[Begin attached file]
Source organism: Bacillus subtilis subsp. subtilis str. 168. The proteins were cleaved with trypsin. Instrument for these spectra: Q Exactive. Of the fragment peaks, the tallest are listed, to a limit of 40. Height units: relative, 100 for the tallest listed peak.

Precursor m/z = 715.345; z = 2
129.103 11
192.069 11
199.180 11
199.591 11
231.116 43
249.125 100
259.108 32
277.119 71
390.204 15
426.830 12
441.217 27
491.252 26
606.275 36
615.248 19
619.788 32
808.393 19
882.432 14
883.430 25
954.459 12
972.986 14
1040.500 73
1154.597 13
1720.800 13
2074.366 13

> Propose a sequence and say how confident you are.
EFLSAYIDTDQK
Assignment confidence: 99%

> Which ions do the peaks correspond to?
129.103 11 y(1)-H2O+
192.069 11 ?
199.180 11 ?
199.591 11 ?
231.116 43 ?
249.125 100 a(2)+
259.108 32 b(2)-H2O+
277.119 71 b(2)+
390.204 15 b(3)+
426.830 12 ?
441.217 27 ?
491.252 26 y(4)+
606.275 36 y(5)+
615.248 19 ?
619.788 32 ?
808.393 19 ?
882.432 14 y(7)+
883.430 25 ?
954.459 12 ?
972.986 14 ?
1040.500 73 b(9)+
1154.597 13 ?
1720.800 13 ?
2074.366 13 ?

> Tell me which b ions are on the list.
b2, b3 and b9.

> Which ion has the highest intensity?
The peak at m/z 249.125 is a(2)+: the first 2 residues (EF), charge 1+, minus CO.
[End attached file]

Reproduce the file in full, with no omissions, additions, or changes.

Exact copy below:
Source organism: Bacillus subtilis subsp. subtilis str. 168. The proteins were cleaved with trypsin. Instrument for these spectra: Q Exactive. Of the fragment peaks, the tallest are listed, to a limit of 40. Height units: relative, 100 for the tallest listed peak.

Precursor m/z = 715.345; z = 2
129.103 11
192.069 11
199.180 11
199.591 11
231.116 43
249.125 100
259.108 32
277.119 71
390.204 15
426.830 12
441.217 27
491.252 26
606.275 36
615.248 19
619.788 32
808.393 19
882.432 14
883.430 25
954.459 12
972.986 14
1040.500 73
1154.597 13
1720.800 13
2074.366 13

> Propose a sequence and say how confident you are.
EFLSAYIDTDQK
Assignment confidence: 99%

> Which ions do the peaks correspond to?
129.103 11 y(1)-H2O+
192.069 11 ?
199.180 11 ?
199.591 11 ?
231.116 43 ?
249.125 100 a(2)+
259.108 32 b(2)-H2O+
277.119 71 b(2)+
390.204 15 b(3)+
426.830 12 ?
441.217 27 ?
491.252 26 y(4)+
606.275 36 y(5)+
615.248 19 ?
619.788 32 ?
808.393 19 ?
882.432 14 y(7)+
883.430 25 ?
954.459 12 ?
972.986 14 ?
1040.500 73 b(9)+
1154.597 13 ?
1720.800 13 ?
2074.366 13 ?

> Tell me which b ions are on the list.
b2, b3 and b9.

> Which ion has the highest intensity?
The peak at m/z 249.125 is a(2)+: the first 2 residues (EF), charge 1+, minus CO.